Selected country experiences
Swaziland is a small country in Southern Africa neighbouring the Republic of South Africa and Mozambique. About half of its 1 million inhabitants are classified as poor.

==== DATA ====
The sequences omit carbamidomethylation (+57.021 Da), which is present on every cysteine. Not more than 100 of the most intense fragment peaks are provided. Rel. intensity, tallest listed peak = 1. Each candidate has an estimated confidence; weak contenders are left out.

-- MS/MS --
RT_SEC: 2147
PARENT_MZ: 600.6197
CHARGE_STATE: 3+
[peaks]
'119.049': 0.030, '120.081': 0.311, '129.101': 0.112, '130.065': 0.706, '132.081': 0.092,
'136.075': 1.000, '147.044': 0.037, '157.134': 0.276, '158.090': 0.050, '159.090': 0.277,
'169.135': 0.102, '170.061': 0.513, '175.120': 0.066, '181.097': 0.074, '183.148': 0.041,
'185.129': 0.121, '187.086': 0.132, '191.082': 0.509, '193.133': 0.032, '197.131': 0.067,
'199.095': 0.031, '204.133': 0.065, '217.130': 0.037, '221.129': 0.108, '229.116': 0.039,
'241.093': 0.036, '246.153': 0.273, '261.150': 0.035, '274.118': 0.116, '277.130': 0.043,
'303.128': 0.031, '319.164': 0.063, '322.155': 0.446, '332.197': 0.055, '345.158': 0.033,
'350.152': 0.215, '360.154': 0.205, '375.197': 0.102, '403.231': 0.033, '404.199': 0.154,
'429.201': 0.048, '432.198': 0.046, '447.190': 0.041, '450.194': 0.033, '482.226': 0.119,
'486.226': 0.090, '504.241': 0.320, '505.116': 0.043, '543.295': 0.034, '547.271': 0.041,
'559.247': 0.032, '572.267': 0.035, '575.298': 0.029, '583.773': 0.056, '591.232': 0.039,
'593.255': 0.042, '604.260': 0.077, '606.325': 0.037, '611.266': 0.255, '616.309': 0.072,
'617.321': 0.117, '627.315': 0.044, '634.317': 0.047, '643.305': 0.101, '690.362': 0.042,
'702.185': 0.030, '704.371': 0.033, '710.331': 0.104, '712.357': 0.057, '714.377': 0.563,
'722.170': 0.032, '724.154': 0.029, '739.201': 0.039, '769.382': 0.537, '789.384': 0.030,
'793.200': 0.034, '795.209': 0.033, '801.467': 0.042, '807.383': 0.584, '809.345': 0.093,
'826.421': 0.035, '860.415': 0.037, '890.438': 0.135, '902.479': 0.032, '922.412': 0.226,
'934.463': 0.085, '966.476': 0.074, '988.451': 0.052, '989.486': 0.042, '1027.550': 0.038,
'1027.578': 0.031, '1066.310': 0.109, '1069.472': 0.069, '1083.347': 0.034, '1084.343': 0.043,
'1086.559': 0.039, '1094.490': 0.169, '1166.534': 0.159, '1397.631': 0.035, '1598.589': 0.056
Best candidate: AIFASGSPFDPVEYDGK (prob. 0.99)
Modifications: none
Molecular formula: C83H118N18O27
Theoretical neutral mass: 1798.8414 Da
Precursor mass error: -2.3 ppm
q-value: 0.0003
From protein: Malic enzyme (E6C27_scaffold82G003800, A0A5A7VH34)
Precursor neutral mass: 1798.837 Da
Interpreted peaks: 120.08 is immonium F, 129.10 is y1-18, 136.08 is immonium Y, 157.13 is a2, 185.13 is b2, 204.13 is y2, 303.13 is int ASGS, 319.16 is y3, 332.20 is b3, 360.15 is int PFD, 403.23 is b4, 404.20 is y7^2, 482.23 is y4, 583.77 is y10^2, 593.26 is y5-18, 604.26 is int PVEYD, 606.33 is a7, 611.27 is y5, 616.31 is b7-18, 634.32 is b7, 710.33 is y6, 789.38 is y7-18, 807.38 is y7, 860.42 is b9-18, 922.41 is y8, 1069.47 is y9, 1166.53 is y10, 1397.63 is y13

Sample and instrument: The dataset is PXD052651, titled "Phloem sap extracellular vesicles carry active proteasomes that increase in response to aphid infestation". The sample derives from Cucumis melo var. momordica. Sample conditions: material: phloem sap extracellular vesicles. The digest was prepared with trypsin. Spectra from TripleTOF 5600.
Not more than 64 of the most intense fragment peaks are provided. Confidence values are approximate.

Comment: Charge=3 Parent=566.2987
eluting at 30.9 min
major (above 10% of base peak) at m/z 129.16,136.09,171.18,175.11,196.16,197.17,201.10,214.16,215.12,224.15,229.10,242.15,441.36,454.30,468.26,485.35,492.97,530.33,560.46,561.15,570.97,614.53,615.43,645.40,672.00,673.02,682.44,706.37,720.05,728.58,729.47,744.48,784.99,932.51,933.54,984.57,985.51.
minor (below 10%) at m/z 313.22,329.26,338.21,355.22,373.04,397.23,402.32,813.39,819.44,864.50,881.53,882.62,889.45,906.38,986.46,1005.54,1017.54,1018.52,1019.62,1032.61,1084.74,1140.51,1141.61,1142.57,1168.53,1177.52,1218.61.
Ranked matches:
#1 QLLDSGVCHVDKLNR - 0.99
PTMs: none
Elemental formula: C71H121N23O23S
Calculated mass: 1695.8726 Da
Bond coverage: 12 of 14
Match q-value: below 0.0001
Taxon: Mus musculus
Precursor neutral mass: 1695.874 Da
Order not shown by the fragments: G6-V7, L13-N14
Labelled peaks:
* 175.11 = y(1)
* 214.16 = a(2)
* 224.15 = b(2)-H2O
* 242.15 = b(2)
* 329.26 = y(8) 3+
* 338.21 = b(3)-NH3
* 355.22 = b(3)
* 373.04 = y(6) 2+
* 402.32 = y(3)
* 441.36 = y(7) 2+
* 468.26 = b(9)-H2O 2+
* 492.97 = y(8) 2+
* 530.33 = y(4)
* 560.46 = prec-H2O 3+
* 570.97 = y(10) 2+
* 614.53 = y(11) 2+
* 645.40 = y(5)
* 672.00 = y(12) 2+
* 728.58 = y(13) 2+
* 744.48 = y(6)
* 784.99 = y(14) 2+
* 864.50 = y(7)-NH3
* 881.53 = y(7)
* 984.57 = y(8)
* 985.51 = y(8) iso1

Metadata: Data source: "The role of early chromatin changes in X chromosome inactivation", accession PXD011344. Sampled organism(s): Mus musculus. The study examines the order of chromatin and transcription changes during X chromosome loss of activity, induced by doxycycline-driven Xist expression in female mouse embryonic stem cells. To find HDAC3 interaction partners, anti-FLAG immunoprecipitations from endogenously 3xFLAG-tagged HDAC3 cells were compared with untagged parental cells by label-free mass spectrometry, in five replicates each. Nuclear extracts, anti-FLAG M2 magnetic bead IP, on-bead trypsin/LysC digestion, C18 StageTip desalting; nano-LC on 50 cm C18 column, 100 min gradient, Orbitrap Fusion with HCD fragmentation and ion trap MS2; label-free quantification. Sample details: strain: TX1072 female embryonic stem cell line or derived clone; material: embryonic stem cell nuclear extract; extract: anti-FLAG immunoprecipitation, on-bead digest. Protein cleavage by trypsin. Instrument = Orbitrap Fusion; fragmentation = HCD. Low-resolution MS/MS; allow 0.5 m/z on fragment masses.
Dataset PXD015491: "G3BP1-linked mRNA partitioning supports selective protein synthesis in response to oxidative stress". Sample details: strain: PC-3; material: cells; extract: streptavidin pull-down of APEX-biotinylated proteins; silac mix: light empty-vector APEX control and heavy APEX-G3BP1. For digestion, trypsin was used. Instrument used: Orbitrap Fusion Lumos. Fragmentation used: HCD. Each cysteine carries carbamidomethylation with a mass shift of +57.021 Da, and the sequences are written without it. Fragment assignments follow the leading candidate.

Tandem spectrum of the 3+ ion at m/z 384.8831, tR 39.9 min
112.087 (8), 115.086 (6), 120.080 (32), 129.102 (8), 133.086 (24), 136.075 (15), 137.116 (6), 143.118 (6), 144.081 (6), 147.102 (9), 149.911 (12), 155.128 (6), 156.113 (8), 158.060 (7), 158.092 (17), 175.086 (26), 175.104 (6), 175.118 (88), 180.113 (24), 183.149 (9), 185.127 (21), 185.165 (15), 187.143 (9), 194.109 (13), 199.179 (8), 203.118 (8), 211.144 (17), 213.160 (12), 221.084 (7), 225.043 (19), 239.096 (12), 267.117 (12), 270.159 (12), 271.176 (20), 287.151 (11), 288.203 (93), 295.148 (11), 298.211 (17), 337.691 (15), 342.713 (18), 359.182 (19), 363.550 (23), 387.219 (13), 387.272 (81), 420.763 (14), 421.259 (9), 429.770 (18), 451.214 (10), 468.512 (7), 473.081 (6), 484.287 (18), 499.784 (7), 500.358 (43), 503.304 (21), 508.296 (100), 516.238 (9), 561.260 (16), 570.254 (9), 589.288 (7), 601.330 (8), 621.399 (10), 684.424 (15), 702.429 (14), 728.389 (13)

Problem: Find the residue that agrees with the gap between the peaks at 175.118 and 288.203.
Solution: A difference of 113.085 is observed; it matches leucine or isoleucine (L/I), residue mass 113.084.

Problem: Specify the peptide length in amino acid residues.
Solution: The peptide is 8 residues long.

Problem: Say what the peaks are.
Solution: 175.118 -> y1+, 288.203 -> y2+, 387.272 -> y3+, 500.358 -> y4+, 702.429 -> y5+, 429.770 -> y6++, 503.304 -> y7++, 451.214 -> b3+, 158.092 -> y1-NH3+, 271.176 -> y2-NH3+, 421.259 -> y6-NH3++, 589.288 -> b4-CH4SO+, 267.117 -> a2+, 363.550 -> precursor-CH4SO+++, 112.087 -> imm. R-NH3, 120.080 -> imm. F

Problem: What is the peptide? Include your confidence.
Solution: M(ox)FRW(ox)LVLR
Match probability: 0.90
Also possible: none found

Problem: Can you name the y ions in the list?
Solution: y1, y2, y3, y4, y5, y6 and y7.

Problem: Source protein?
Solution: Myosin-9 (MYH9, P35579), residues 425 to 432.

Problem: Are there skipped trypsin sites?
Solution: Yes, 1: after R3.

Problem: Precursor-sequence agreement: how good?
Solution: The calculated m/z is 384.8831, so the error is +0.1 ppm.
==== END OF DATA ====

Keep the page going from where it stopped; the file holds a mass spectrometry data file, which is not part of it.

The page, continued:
Presently, health care financing is mostly based on tax revenues and out-of-pocket spending amounts to 15% of total health expenditure. Total health care expenditure per capita is 164 USD (exchange rate). Approximately half of the health facilities are governmental. The rest constitutes of private-for-profit providers (27%) and mission/NGO providers (23%), the latter of which also receive some government funding. A small part of health care needs are also met through referral to South Africa. Prices charged by private providers are substantially higher than the fees at government facilities. The private-for-profit health care sector is well developed given that private health insurance is equally well established with an estimated 15% of formal sector workers affiliated to private health insurance companies. The largest private health insurance company with about 10,000 principal affiliates remunerates private providers on the basis of tariffs that are similar to those applied in the Republic of South Africa, but contribution rates are considerably high.